β
carotene, vitamin C and fibers in fruit and vegetable rich diets can inhibit cancer.However the pro-oxidant and pro-nitrant effects of excess iron ions e.g. under iron overload situations promoted by excessive consumption of red meat are able to create pro-cancer free radicals.Dietary meat can also putatively causes accumulation of a sugar (N-glycolylneuramic acid) which doesnot occur in adult humans (but its presence in tumours could suggest uptake from dietary sources such
 
as red meat and milk products and involvement of this sugar in the etiology of cancer, e.g. by theinduction of a chronic pro-oxidant immune response) [cf., BBC News 29 Sept 2003, “red meat cancer threat”; cf. also A. Varki, Yearbook. Phys. Anthropol., 2002, 44, 54-69; Glycoconjugate J., 2009, 26(3) 231-245; M. Hedlund et al., PNAS USA, 2008, 105 (48) 18936-18941] .Heparin, a drug which has been used for some seventy years was discovered many years ago tostimulate nuclear and chromatin transcription processes (S. Seki & T. Oda, Biochim..Biophys..Acta1977,479, 391; B.E. Coupar & C.J. Chesterton et al., Eur. J.Biochem., 1977, 79, 525-33 (this actionwas attributed to the interaction of this polyanion with the histones which removes DNA templaterestriction and allows RNA synthesis). Heparin signalling is representative of the larger high systemmanager system of animal biology afforded by heparan sulphates, a system of different polysaccharidemicrostructures which occur a linear alternating copolymer of glucosamine with iduronic/ glucuronicacid. This information storage and processing system, which is somewhat analogous to, but, of course,highly distinct from DNA, contains (heparin-like) signals which are known to be centrally implicatedin cellular control activities of putative central relevance to a fuller understanding of howenvironmental inputs which can promote or inhibit cancer. Indeed natural heparin-like moleculeswhich circulate in the bloodstream may provide a natural anti-cancer (and anti-other degenerativedisease) protection system (cf., H. Engleberg, Cancer (New York) 1999, 85, (23) 257-272 cf.,Circulation, 1961, 23, 573-577; D.L. Ornstein & L.R. Zacharski, Haemostasis, 1999, 29, 48-60. [Theamounts of these anti-cancer heparin like molecules are expected to vary with diet, and be higher witha high fruit and vegetable diet].Platinum and other inorganic elements which have been used for anti-cancer therapy also bind toheparin. (cf., D.Grant et al.,Biochem. Soc. Trans., 1996, 24 (2) 204S). Indeed natural heparin containsminute amounts of Pt and Ga. The anti-cancer effect of heparin may therefore derive at least in partfrom this phenomenon. Further studies are needed to probe this possibility.Glycosaminoglycans in general also exhibit antioxidant capacity being able to prevent DNAfragmentation under oxidative stress (cf. GM Campo et al., Free Rad. Res. 2004, 38 (6) 601-611.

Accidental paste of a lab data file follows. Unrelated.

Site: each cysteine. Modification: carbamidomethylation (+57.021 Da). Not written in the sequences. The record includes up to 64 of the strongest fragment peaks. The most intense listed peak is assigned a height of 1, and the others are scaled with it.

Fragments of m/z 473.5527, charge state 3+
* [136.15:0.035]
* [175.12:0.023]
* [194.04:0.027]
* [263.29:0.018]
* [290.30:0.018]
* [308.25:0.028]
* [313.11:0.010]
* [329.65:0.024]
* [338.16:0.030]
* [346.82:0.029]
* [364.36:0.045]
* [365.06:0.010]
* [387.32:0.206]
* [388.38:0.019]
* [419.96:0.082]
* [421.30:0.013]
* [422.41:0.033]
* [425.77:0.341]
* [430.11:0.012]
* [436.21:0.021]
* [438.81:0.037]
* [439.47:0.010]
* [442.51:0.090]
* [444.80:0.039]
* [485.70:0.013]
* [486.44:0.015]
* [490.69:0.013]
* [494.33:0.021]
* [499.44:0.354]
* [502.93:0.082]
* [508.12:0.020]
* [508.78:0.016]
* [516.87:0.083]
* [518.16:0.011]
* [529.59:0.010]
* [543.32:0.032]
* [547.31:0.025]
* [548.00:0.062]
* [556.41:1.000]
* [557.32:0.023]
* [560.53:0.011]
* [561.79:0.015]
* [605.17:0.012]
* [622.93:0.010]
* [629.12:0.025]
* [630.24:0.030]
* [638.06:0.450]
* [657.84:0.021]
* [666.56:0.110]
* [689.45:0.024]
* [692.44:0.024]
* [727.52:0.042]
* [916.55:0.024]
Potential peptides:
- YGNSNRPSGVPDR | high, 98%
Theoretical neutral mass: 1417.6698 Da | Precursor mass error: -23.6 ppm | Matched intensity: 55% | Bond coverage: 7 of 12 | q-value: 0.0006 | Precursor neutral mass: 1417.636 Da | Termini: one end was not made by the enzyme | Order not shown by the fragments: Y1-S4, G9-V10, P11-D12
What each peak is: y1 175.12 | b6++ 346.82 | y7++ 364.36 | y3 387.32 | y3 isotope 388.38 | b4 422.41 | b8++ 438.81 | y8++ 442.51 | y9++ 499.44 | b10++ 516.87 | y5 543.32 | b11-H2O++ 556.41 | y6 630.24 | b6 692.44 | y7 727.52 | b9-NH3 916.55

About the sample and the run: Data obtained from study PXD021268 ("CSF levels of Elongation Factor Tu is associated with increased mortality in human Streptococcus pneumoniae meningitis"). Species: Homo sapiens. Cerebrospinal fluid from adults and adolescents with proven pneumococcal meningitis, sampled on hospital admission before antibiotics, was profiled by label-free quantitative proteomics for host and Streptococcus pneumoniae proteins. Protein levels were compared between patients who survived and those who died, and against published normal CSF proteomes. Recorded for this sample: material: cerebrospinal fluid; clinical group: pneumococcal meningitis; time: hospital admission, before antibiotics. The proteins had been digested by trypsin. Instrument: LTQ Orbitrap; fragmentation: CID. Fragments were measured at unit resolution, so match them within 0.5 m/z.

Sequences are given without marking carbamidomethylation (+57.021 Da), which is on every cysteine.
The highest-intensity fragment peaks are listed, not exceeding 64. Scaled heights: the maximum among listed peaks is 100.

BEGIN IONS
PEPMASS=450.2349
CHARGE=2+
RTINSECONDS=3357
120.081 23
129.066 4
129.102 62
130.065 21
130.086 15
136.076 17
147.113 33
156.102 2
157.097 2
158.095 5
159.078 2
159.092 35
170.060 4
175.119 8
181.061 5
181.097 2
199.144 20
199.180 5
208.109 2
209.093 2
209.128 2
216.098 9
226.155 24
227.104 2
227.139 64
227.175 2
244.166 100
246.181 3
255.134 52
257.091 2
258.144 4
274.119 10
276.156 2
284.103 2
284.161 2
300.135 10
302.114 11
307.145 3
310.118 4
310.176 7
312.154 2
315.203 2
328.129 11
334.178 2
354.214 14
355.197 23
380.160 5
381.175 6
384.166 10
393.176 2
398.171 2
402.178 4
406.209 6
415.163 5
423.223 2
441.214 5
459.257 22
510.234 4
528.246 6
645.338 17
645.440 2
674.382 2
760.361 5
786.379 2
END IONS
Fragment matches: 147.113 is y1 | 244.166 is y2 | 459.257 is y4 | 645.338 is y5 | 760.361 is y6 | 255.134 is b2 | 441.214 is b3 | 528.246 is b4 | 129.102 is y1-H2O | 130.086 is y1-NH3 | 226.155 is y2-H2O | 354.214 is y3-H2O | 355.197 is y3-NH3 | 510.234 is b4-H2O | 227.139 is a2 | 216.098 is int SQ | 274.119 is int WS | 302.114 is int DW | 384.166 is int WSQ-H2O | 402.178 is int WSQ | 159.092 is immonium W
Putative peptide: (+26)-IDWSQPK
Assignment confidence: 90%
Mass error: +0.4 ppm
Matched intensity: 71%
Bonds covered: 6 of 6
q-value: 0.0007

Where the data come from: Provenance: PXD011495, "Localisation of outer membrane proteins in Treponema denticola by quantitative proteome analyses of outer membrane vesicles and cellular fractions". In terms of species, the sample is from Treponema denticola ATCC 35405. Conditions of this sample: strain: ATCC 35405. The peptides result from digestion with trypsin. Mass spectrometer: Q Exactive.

Some other ‘diet & cancer’ studies
A study 884 of human subjects and controls by J Lin et al. of the University of Texas reported atthe101st annual meeting in 2010 of the American Association for Cancer Research.(cf., PressAssociation e.g. the Guardian 19 April 2010, p15) reported from that cooking meat or fish at hightemperatures increases the risk of cancer; this being attributed to the formation of heterocyclic aminecarcinogens under these cooking conditions. There was a 48% greater risk of bladder cancer betweenthe greatest and the least meat eaters in the survey. The occurrence of bladder cancer has also beentraditionally associated with occupational exposure to heterocylic amines. A survey of recent studiesof how such amines promote cancer is given by the National Cancer Institute Fact Sheet –“Heterocyclic amines in cooked meat” available at htttp://www.cancer.gov/cancertopics/factsheet/…/heterocyclic-aminesSir D. King et al., in a UK government study The Foresight Report written by 250 leading scientistshighlighted the danger to health of the global epidemic of obesity. 10% of all cancers in non-smokers is believed to be linked to obesity which is further believed to be related to diet.Obesity has also been linked to intoxication by globally distributed persistent organic pollutants (POPs)which become bio-concentrated in some fatty animal and some fish tissues as well as in some milk  products.A vegetarian or vegan diet is commonly believed to be associated with a major decrease in cancer risk.This is well illustrated by historical comparisons between data from countries ranging between fullEastern and full Western-lifestyles cf. the graphics presented by William Harris M.D. in 1999 atwww.vegsource.com/harris/cancer_vegdiet.htm, which shows how the incidence of cancers can bestatistically associated with situations where meat and dairy food intake differ markedly. The